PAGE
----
–ефераты. Scotland (Ўотланди€)






waters of the River Spey and its tributaries, combined with the obvious

enthusiasm of the locals for the work (and the product!) mean it is an

ideal place to produce malt whisky. Many distilleries are open to visitors,

and often offer samples!

The Scots are fond of the following joke about scotch:

A young man arrives in a small village situated near Loch Ness. There he

meets an old man and asks him:

- When does the Loch Ness Monster usually appear?

- Usually it appears after the third glass of Scotch, - answered the

man.

2.Scottish national dress.

There is also a distinctive national dress, the kilt. Strictly

speaking it should be warn only by men; it is made of wool and looks like a

pleated skirt. The kilt is a relic of the time when the clan system existed

in the Highlands. But its origin is very ancient. The Celtic tribes who

fought Ceasar wore kilts. When the Celts moved north up through Cornwall,

and Wales, and Ireland, and eventually to Scotland, they brought the kilt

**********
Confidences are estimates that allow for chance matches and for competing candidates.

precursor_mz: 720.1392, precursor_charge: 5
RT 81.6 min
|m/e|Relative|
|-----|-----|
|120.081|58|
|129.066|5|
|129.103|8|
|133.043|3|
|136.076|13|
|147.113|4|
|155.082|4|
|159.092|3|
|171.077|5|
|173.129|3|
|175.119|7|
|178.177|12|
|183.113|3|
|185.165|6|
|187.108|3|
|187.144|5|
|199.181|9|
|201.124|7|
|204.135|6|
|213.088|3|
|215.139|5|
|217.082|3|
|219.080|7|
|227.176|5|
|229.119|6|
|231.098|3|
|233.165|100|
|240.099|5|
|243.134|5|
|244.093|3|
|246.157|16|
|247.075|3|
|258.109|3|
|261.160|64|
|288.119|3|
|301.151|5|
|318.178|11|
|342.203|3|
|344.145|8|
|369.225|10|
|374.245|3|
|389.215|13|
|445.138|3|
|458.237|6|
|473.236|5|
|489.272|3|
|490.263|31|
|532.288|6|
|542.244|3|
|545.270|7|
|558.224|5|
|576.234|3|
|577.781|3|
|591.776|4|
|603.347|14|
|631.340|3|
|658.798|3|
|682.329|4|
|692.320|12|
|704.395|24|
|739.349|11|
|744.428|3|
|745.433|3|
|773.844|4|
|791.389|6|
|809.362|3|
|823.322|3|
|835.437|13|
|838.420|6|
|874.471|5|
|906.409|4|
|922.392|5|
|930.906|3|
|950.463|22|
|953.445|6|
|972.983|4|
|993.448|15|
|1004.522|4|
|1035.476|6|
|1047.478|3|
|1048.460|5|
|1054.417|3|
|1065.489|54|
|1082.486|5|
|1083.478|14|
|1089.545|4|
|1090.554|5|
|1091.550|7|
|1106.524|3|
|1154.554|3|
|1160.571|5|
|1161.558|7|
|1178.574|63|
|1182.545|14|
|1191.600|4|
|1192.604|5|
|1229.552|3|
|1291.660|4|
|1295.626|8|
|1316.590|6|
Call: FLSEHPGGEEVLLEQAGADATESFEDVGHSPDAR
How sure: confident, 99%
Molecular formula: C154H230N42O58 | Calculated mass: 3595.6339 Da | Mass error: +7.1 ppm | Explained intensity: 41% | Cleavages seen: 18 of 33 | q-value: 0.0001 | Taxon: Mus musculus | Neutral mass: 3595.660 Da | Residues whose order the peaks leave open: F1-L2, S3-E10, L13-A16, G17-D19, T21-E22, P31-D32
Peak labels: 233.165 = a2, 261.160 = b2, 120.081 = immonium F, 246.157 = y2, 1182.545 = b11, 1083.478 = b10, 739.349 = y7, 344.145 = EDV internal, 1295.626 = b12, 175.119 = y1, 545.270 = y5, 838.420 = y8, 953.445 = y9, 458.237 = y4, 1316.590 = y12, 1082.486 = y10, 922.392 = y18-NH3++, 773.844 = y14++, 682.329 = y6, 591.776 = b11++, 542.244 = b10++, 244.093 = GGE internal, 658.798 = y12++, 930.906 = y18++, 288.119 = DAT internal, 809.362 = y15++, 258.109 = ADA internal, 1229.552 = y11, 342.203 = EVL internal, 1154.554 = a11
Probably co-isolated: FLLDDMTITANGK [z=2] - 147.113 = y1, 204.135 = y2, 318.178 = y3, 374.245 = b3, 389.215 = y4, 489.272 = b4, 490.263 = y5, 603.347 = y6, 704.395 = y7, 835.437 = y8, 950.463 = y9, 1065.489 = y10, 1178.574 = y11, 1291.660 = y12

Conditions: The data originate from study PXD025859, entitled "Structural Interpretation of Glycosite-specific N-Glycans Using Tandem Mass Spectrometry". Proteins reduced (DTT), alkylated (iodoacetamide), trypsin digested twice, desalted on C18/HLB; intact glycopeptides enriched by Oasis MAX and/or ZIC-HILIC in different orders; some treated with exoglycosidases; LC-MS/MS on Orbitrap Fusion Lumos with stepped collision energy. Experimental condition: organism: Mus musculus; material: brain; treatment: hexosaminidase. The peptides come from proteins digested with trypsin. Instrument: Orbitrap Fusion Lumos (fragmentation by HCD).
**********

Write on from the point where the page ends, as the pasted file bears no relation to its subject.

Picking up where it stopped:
with them. A thousand years ago, there was nothing specially Scottish about

it. Now it has become the HighlandТs national dress and is worn in many

parts of Scotland. It is probably the best walking-dress yet invented by

man: there is up to 5 metres of material in it; it is thickly pleated st

the back and sides; it is warm, it is airly, leaves the legs free for

climbing; it stands the rain for hours before it gets wet through; it hangs

well above the mud and the wet grass; briefly it is warm for a cold day,

and cool for a warm one. And, what is more, if a Highlander is caught in

the mountains by the night, he has but to unfasten his kilt and wrap it

around him Ц 5 metres of warm wool Ц heТll sleep comfortably enough the

night through.

3.A few words about tartan.

Every Scottish clan had its own tartan.[19] People in Highlands were

very good weavers. They died their wool before weaving it; the dyes were

made from various roots and plants which grew in this or that bit of land.

Therefore one clan dyed its wool in reddish colours, another in green, and

so on. And they decorated them differently so as to distinguish the

clansmen in battle (especially between neighboring clans which happened

rather often).

On the subject of shopping for tartan, the choice is wide. Some

designs are associated with particular clans and retailers will be happy to

help you find УyourФ own pattern. By no means all tartans belong to

specific clans Ц several are УdistrictФ tartans, representing particular

areas. The fascinating story of the tartan itself is told at the Museum of

Scottish Tartans.

The museum possesses lots of rare exhibits. One of them is the

remarkable womanТs Plaid or Arisaid, the oldest dated in the world: 1726.